Hands off the Carnegie Unit

A new report from the Carnegie Foundation for Teaching looks at the Carnegie Unit -- or credit hour -- which it established over a century ago as a rough gauge of student readiness for college-level academics, standardizing student exposure to subject material by ensuring consistent amounts of instructional time. Reformers now argue that reliance on the Carnegie Unit has in fact slowed progress toward diplomas and degrees. Critics say that by stressing amount of time students spend in the classroom rather than mastery of subjects, the Carnegie Unit masks the quality of student learning. By promoting standardized instructional systems based on consistent amounts of student-teacher contact, it discourages more flexible educational designs. The report asserts that the Carnegie Unit was never intended to function as a measure of what students learned. It does, however, play a vital administrative function in education, organizing the work of students and faculty in a vast array of schools and colleges. It provides a common currency that makes possible exchanges and interconnections among institutions, and continues to provide an opportunity-to-learn standard for students in both higher and K-12 education, where inequitable resources and variable quality are the rule rather than the exception. More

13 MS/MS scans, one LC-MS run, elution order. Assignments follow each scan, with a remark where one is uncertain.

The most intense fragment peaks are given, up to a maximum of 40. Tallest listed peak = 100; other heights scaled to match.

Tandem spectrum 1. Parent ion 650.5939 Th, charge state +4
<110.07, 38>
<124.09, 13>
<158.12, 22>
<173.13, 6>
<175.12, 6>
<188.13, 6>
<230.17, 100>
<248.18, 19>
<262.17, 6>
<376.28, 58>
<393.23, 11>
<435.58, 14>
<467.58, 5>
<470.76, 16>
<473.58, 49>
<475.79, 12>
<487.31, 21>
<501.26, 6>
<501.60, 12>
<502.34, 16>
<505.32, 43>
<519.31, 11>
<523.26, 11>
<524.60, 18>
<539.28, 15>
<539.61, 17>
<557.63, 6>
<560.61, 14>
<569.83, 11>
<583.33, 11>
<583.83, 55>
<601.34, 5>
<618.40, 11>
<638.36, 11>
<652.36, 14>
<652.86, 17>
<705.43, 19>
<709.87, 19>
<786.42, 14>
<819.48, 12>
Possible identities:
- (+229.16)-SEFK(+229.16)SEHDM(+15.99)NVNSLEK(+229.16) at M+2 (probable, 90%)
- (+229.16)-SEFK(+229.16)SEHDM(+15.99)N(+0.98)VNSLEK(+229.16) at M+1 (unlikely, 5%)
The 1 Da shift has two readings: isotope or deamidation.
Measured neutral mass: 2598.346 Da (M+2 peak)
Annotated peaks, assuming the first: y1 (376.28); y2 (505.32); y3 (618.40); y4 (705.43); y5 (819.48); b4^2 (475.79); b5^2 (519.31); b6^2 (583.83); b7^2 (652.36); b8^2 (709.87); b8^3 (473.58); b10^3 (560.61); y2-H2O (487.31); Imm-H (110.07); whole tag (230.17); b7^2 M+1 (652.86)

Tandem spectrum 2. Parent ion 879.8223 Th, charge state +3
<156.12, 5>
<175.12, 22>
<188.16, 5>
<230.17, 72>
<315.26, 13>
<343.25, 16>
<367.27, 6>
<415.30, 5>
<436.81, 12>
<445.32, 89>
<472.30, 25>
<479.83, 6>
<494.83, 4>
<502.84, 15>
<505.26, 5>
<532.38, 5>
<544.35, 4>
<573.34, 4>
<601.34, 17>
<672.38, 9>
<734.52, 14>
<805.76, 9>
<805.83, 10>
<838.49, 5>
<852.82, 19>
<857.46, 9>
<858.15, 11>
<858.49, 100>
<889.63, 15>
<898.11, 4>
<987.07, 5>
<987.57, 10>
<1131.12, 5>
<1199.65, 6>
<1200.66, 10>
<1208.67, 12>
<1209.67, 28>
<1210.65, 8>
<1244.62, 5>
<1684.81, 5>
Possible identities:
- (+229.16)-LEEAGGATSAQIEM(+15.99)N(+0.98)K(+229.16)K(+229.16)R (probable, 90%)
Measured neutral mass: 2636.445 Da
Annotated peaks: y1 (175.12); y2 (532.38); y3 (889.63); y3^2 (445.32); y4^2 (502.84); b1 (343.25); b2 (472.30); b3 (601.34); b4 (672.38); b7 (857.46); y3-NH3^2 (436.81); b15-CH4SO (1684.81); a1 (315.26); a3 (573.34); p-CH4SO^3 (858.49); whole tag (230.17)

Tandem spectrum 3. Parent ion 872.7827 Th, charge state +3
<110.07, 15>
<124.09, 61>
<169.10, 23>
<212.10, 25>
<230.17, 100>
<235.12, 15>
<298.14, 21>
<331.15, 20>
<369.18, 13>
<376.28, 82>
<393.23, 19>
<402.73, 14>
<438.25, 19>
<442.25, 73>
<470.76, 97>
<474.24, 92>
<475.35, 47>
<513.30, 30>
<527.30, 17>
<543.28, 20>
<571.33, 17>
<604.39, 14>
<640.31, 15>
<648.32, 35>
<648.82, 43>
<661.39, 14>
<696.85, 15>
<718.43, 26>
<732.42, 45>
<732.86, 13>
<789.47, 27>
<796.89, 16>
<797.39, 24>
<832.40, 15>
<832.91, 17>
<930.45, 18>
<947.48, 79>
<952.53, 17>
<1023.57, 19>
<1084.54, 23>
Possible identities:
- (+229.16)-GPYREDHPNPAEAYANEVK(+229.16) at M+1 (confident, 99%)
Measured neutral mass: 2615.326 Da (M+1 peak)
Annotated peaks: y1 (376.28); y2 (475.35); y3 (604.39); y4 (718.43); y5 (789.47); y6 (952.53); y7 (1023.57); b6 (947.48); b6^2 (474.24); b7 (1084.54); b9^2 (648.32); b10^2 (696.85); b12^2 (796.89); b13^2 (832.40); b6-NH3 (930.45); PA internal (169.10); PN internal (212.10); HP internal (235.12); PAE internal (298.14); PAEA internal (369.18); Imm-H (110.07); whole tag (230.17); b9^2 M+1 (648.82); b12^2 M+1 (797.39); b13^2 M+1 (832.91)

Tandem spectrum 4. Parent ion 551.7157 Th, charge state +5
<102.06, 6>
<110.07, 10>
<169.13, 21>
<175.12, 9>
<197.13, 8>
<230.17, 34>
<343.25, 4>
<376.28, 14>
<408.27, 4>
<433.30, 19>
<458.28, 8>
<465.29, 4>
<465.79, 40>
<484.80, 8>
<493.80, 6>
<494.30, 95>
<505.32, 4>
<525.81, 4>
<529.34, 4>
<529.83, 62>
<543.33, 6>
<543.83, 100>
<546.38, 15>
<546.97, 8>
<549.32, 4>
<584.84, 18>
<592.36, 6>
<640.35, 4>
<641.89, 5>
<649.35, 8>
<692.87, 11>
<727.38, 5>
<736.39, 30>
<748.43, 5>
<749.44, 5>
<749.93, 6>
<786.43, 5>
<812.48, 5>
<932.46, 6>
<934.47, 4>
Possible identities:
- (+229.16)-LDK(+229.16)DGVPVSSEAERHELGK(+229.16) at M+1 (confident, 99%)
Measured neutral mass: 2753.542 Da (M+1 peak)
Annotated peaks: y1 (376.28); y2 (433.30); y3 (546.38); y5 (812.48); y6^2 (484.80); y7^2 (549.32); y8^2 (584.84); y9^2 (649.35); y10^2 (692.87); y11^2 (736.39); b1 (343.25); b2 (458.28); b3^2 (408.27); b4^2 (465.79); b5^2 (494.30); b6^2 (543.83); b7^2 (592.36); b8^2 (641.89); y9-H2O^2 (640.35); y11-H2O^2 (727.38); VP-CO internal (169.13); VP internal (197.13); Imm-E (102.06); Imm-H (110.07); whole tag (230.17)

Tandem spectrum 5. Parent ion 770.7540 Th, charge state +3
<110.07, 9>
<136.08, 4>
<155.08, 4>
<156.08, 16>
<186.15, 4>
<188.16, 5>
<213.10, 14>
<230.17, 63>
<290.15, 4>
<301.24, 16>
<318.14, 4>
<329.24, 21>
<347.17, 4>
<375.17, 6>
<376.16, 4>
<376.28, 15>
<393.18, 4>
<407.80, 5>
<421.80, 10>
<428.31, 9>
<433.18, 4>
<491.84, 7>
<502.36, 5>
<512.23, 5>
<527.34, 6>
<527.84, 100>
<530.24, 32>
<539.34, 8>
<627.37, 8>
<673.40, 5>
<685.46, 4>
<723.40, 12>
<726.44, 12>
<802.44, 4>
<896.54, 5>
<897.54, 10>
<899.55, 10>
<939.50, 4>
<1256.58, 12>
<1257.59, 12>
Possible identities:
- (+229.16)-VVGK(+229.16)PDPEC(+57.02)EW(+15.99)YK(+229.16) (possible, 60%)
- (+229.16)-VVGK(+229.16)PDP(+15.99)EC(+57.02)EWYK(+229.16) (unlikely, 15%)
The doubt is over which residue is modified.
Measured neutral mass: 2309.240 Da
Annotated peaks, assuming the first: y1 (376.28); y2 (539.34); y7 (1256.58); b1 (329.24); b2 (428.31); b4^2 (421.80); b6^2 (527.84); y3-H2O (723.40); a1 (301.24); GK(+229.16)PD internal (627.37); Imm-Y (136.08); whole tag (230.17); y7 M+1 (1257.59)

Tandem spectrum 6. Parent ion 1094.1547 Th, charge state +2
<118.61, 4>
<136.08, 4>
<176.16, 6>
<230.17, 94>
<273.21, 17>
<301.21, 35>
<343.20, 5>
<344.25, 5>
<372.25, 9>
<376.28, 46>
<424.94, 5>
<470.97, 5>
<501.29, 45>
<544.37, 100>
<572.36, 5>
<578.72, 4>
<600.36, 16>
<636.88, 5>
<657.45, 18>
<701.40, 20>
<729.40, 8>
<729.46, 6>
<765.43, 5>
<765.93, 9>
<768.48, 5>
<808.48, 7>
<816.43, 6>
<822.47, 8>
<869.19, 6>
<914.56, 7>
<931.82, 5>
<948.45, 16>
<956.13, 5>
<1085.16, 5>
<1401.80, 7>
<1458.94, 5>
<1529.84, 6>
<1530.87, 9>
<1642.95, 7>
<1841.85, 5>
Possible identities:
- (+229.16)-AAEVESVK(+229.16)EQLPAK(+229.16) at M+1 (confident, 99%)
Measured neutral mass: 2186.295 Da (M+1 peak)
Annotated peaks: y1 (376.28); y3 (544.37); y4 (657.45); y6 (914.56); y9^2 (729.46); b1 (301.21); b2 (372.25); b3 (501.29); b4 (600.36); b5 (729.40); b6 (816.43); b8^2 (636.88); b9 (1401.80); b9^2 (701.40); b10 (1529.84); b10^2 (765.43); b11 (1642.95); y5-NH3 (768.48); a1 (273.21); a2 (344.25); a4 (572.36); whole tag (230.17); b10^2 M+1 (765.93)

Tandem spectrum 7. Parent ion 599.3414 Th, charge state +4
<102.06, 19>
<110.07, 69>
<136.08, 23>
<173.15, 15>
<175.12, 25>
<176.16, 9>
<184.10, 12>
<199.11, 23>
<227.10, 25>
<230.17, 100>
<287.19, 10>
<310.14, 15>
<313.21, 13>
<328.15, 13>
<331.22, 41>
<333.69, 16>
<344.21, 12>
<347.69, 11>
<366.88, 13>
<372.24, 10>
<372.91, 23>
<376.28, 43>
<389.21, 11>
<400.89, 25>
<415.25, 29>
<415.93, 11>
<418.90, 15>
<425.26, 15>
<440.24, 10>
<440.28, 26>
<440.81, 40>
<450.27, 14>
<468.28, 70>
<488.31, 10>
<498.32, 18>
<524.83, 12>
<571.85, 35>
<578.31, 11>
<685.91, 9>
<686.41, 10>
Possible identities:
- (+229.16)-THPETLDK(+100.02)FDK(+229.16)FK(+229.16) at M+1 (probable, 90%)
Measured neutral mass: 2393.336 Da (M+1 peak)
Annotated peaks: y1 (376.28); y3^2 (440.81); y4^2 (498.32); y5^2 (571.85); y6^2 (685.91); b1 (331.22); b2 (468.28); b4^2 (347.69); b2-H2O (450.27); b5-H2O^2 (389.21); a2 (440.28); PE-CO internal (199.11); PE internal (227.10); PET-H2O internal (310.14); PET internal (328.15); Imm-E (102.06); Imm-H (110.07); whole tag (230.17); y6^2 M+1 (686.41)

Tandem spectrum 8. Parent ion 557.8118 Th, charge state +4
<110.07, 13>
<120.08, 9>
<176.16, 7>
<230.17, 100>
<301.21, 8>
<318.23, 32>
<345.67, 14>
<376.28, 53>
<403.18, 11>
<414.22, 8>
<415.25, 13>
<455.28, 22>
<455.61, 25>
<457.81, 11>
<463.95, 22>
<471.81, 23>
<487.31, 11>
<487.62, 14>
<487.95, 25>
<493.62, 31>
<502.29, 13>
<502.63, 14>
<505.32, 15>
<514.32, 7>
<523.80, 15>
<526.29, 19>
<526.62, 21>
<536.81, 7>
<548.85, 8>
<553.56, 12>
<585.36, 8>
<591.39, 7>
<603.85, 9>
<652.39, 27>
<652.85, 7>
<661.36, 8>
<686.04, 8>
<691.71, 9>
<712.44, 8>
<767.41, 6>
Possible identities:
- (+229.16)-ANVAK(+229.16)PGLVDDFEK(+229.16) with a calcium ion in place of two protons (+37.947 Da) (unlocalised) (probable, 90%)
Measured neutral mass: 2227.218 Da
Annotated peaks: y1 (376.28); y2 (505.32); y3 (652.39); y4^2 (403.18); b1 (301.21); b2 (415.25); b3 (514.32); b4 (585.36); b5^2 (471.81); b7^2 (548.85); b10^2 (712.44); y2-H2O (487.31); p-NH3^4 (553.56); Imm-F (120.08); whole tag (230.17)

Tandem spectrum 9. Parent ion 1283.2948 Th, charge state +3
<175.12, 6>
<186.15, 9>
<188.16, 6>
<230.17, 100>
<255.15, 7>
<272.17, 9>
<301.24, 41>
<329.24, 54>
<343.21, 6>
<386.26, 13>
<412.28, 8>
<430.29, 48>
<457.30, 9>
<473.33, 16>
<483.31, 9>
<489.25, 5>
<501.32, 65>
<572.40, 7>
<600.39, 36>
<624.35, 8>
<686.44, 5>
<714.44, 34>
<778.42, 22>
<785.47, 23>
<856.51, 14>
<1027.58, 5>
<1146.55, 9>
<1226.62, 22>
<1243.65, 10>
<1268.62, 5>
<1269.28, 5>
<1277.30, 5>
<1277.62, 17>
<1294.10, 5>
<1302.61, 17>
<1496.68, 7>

Source:  Public Education News Blast

Published by LEAP

Los Angeles Education Partnership (LAEP) is an education support organization that works as a collaborative partner in high-poverty communities.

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